With easy access to Athens, these are the Aegean’s most precious jewelry. Ancient Greek geographers gave this rare complex of islands the name Cyclades because they saw that they created a circle (kyklos) of sorts around the holy island of Delos. According to myth, the islands were the ruins that remained after a battle between giants. In fact, they were the result of colossal geological events like earthquakes and volcanic eruptions.
Their colors are blue and white like the Greek flag. The islands come in a variety of sizes and, though the elements are the same – bright light, transparent water, heavenly beaches, dazzling white buildings and bare rock, each one has its own unique and different character. The group’s leaders, Mykonos and Santorini, need no introduction but the less known islands, big or small, are equally rewarding. For beginners, try elegant Syros, cosmopolitan Paros, the sculptors’ paradise of Tinos, lavish Naxos, exotic Milos and historical Delos, not to mention the ‘hidden gems’ that embrace the Aegean, such as Tzia/Kea, Kythnos, Sifnos, Serifos, Amorgos, Sikinos, Anafi and Folegandros. Whether you’re travelling with your family, friends or sweetheart, you will undoubtedly find your summer paradise in the sun in the Cyclades.
Beaches of incredible beauty in the Cyclades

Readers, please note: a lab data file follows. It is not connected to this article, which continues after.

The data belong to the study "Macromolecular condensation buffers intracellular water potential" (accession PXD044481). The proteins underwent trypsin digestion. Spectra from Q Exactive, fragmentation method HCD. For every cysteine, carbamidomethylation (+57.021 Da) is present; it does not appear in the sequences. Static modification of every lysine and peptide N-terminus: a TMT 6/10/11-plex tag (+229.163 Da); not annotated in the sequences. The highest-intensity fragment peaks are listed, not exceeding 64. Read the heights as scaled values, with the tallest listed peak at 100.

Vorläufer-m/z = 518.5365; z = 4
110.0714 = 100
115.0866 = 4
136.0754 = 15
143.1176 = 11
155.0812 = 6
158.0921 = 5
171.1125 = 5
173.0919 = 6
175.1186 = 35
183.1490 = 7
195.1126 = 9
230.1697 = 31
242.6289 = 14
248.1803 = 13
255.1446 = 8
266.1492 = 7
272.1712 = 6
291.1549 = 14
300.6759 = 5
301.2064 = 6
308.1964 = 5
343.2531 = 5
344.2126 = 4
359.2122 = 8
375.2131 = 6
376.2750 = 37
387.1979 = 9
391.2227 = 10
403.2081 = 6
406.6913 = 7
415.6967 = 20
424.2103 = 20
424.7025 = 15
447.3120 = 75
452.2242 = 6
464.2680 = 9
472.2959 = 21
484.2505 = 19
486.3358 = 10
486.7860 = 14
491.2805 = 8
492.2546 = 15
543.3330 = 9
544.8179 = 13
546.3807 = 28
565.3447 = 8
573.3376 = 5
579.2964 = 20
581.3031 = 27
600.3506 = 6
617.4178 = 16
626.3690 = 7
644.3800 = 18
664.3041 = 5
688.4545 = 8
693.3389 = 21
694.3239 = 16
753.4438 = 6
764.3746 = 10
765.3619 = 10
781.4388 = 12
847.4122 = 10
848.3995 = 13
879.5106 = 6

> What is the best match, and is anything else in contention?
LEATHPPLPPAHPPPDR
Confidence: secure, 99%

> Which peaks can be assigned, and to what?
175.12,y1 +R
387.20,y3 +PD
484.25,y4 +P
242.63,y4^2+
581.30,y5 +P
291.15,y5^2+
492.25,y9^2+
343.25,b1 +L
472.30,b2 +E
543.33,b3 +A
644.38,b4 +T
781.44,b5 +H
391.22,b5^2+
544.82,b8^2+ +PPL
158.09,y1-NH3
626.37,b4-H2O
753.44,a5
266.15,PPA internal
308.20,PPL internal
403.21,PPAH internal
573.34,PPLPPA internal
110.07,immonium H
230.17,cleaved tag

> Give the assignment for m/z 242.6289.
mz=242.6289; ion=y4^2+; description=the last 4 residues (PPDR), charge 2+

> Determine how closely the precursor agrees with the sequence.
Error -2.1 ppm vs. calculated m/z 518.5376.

What’s your idea of the absolute beach? Green-light blue water and white sand? Beach bars and water sports? Surrounded by rocks for snorkelling and scuba diving? A secret bay of the Aegean Sea accessible only on foot or by boat? No matter what your ideal is, you’ll find it in the Cyclades. First stop: Mykonos with its endless golden sand, turquoise water and 5-star facilities. Paradise, Super Paradise, Psarou and Elia, all are ranked among the top 10 beaches worldwide. Interested on a luxurious 17-bedroom property located between the famous beaches of Paradise and Super Paradise? The Paradise Estate is the one for you.
Next comes volcanic Milos, with the widest variety of colours and rock formations, such as at Sarakiniko and Kleftiko, and Santorini’s black and red beaches like Kamari, Perissa and Perivolo that disclose the wild beauty of the Cyclades. Small Serifos is surrounded by beaches, while rough Amorgos can claim the ‘Big Blue’ at Agia Anna beach, where Luc Besson shot his seminal film about testing the limits of man. Andros’ ‘secret’ sandy beaches, like Ahla and Grias to Pidima, win praise comments for being extra photogenic, as does Tinos for the round shaped boulders at Livada and the juge dune at Pachia Ammos (Fat Sand). For getting away from it all, both liliputian Polyaigos, between Kimolos and Milos, and the Lesser Cyclades, near Naxos, offer unexplored destinations of wild beauty, for those who come by yacht.
Time for a painless history lesson